### Why do engineers fear the 90° bend? Do corners really cause reflections?

Do you think a 90° bend in a trace will affect a signal and cause problems? Of the thousands of engineers I've taught, about half admit to harboring this concern. I think I know why.

It is absolutely correct that in sensitive analog microwave circuits built on thick Teflon substrates, a 90° bend in a trace can sometimes affect circuit performance. I suspect that a number of early board designers were exploring the design of serpentine delay lines and discovered the huge problem a pair of 90° corners could create. But what is a 90° corner's impact on high-speed digital circuits?

As part of a series of demo boards for my public classes, I designed a simple serpentine line, which, if unwound, would be 21" long (Figure 1). This yields a delay of about 3.5 nsec. The line has a characteristic impedance of roughly 50 Ω. Each leg is 3" long and there are seven segments. The time delay of each segment is about 0.5 nsec. At the end of each segment are two 90° bends, very close together.

 FIGURE 1. A 50 Ω serpentine microstrip, with seven legs each 3" in length. Images courtesy of GigaTest Labs. FIGURE 2. Measured TDR and TDT responses from the test serpentine line.

If we send a very fast rising signal into this serpentine, what would we expect to see as the reflected signal? Of course, the reflected signal displayed on a TDR is caused by the incident edge reflecting off of impedance discontinuities. As it propagates down the serpentine, the signal will see a uniform 50 Ω line and no reflection for the first 3 inches. Then, the fast edge will see the first pair of corners.

How will a corner affect a signal? Some believe that electrons zipping around the bend at nearly the speed of light will slow down, cause excessive radiation and crosstalk, which will cause an impedance discontinuity and losses in the transmitted signal.

This is totally wrong.

A corner will affect a signal by changing the instantaneous impedance the signal sees. Of course, if the line width were constant, there would be no change in the instantaneous impedance and no reflection. It's the presence of the extra metal associated with the corner that adds capacitance at the corner, causing a drop in impedance and a negative reflected voltage. The two corners at each 3" interval will have twice the capacitance of one bend and should give rise to a negative reflected signal. If corners affect signals, we should see a reflection from the first bend, after about 1 nsec. This is half a nanosecond for the edge to go down, and half a nanosecond for the reflection to make it back to the TDR.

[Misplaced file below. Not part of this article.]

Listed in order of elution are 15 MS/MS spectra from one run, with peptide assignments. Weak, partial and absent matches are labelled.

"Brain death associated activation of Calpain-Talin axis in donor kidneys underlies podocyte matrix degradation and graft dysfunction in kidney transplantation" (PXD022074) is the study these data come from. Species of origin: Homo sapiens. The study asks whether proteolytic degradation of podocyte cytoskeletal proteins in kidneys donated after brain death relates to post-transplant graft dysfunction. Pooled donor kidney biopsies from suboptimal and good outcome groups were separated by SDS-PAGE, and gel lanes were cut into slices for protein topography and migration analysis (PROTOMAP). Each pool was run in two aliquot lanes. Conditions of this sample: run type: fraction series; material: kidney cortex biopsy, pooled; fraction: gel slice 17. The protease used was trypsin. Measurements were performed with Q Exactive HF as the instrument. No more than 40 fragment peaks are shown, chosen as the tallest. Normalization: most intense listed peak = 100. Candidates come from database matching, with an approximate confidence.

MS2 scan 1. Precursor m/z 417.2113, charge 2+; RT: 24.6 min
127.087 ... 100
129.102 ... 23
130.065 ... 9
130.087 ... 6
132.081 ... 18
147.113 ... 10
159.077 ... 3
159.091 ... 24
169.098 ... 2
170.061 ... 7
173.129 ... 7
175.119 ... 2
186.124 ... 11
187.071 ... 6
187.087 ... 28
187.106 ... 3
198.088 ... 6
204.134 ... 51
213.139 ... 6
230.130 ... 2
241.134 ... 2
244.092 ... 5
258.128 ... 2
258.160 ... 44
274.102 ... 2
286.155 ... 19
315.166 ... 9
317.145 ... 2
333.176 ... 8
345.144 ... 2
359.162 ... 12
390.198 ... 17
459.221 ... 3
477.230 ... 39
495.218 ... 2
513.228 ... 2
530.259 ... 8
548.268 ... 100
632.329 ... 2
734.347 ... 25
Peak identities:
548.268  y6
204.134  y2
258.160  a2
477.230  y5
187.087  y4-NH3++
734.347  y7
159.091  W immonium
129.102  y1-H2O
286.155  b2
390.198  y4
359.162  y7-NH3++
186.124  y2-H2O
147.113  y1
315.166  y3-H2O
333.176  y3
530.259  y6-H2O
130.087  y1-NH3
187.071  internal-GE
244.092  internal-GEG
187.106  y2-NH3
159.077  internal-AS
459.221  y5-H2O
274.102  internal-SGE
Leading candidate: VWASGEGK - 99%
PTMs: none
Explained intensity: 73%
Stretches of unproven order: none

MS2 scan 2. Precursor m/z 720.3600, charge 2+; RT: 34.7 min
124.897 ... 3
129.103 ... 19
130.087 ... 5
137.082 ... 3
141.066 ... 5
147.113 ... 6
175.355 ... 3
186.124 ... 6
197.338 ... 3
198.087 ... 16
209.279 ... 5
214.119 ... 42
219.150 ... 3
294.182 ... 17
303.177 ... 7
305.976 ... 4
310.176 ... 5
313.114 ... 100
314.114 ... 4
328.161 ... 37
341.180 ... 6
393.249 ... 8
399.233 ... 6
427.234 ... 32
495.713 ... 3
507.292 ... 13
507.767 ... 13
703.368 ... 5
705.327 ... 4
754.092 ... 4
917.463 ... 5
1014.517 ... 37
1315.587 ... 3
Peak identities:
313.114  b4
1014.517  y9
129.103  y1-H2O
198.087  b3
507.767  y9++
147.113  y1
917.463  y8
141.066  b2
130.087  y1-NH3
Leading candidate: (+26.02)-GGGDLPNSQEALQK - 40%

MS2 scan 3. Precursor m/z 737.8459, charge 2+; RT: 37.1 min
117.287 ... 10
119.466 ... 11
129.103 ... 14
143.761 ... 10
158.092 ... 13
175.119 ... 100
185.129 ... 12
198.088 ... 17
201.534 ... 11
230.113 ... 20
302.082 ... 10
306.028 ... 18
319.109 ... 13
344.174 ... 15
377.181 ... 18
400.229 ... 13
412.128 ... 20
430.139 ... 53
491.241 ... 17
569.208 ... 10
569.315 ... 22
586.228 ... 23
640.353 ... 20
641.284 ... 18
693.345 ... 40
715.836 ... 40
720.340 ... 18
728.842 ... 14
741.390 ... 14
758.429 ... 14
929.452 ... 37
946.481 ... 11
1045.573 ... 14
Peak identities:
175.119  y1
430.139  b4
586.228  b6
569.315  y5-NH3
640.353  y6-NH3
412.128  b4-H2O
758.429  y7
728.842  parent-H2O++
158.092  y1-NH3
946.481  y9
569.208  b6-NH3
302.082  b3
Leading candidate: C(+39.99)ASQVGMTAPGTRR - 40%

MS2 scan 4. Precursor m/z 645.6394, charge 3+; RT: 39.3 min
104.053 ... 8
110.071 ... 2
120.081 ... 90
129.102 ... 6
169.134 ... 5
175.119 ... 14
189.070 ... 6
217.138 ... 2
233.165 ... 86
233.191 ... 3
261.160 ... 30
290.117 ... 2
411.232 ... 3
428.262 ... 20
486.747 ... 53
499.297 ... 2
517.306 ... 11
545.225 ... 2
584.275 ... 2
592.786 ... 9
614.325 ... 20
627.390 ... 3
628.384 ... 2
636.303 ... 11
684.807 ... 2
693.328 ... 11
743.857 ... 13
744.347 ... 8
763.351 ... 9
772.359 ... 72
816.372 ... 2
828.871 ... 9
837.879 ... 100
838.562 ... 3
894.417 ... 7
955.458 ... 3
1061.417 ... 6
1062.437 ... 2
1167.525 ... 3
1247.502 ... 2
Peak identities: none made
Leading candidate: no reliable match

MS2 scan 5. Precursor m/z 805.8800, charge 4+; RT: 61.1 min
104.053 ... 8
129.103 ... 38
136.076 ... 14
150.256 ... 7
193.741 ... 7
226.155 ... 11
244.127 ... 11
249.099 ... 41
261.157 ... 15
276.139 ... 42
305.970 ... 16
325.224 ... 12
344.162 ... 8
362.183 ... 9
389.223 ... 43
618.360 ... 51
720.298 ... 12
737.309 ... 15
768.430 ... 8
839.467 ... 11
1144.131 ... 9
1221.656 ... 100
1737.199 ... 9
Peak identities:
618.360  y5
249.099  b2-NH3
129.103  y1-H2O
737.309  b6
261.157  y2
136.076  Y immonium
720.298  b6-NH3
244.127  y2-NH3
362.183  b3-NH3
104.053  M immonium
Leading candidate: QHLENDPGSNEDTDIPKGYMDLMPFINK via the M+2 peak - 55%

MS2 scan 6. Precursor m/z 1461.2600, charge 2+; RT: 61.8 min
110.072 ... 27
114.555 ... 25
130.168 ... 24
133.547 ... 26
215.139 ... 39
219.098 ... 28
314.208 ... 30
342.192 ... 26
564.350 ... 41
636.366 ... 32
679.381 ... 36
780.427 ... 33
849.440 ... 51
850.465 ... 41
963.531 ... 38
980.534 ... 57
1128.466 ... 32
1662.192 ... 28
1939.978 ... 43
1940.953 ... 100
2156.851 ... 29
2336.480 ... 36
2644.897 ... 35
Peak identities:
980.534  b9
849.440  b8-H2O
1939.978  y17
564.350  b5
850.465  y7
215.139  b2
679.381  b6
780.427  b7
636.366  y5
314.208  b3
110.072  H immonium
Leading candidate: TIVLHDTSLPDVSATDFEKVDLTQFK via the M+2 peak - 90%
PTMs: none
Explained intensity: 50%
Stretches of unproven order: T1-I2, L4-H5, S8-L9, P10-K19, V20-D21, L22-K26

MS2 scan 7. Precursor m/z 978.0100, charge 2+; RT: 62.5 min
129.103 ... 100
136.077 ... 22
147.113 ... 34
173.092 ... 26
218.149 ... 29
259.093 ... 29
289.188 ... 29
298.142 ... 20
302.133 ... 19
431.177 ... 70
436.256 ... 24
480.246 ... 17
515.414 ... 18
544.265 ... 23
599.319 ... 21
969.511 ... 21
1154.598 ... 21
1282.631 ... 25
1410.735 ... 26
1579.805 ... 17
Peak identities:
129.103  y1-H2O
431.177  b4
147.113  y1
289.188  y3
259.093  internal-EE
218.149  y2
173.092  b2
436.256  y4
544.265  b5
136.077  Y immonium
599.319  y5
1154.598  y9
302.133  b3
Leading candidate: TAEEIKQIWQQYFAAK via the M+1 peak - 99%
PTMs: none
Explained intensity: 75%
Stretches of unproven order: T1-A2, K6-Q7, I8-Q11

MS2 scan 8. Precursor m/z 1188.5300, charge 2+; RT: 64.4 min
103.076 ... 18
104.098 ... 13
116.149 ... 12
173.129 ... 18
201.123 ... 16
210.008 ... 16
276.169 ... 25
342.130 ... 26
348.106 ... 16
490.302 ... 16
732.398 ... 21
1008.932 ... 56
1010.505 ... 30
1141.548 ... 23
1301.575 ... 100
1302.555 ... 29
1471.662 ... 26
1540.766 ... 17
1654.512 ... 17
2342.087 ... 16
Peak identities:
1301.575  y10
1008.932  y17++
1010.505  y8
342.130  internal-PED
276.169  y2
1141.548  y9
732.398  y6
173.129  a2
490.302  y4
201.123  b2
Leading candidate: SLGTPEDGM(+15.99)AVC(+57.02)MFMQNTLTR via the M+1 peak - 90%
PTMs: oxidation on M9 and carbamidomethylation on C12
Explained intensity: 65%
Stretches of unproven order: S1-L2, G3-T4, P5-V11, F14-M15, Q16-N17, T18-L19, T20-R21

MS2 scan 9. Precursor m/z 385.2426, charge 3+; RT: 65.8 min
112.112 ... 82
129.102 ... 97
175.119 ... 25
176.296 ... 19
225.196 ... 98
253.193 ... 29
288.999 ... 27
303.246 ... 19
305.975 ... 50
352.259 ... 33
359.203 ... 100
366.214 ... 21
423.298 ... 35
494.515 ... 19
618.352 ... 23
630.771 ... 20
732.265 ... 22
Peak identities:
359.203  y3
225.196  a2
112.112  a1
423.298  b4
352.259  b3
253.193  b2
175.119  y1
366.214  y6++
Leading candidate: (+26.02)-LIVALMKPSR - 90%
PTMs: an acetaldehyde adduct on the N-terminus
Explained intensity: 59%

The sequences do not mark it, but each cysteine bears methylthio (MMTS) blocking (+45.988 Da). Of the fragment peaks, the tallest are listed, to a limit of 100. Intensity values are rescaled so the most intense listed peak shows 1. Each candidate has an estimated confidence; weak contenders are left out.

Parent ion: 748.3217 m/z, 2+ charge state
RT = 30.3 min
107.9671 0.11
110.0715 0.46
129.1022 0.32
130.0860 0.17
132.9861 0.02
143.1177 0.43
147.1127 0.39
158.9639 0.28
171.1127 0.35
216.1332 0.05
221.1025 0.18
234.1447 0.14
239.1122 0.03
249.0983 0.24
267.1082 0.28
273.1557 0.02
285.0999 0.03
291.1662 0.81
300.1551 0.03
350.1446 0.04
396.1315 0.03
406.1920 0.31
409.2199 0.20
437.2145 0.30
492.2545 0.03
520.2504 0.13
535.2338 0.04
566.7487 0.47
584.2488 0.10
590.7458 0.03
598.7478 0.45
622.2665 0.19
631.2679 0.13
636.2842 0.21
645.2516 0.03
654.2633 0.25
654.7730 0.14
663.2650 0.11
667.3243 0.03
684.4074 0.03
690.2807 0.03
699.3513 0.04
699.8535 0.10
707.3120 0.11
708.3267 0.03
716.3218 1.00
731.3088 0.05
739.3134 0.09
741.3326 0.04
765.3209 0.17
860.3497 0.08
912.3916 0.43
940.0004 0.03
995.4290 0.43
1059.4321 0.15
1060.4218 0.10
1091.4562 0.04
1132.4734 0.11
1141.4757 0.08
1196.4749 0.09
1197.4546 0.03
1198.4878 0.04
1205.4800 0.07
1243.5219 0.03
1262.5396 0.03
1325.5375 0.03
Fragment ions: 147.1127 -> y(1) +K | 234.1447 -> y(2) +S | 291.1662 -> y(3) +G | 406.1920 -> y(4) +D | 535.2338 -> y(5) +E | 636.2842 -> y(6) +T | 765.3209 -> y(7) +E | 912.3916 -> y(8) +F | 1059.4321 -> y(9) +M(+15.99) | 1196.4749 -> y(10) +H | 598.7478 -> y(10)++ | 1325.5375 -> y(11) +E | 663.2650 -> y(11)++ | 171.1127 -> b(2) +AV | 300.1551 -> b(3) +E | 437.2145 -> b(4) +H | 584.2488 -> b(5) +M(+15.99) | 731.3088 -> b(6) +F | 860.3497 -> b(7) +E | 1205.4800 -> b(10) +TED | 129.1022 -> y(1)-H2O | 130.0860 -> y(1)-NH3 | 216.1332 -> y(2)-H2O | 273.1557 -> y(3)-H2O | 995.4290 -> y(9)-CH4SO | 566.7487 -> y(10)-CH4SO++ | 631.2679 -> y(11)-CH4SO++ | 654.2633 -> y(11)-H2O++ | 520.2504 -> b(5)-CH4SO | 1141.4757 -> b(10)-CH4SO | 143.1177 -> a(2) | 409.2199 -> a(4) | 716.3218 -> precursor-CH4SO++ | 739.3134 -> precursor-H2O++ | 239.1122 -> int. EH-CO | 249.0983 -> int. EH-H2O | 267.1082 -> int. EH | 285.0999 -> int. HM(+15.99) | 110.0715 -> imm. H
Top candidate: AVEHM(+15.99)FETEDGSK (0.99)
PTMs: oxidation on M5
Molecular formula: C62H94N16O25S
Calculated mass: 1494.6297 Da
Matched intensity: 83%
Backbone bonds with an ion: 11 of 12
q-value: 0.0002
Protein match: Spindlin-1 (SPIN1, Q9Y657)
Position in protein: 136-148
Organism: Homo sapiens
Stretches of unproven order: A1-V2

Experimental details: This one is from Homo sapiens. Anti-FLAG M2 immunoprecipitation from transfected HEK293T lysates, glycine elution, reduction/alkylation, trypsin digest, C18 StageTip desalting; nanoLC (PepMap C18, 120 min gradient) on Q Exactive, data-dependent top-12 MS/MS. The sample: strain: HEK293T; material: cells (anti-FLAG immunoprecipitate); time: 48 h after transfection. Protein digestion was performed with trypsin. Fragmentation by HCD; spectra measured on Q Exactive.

Figure 2 is the measured TDR response from this serpentine trace. Sure enough, there is a negative dip after 1 nsec, a pretty large reflection. The reflected voltage is about 40 mV, with an incident signal of 200 mV. This is a 20% reflection, with a rise time of about 50 psec.

We would expect that each of the double bends should show a similar reflection as the fast edge hits it. Sure enough, every 1 nsec there is an additional reflected signal – 6 in all. But if the reflections we see are from corners, why does the peak value drop off with each corner?

The magnitude of the reflection will depend on the rise time of the signal and the amount of capacitance in each pair of corners. If the geometry is the same for each bend, the capacitance is the same. What could cause the rise time to increase with each corner? One possibility is the losses in the FR-4. As the edge propagates down this 21" interconnect, the rise time will get longer, and the magnitude of the reflection from each capacitor will get lower.

The measured response from this serpentine is exactly like what we would expect if the reflections were caused by the corners. And the magnitude is huge: 20% with a 50 psec edge. This certainly seems to demonstrate that corners cause reflections, and large ones at that.

I think this observation is what leads many engineers to believe corners cause reflections and should be avoided. But is this the right explanation? Here is your challenge: Can you come up with another possible explanation for these dips in the reflected signal?

E-mail me your answers and in two months I will report some of your responses in this column. I look forward to hearing from you. PCD&M

DR. ERIC BOGATIN is the CTO of IDI and president of Bogatin Enterprises; This email address is being protected from spambots. You need JavaScript enabled to view it..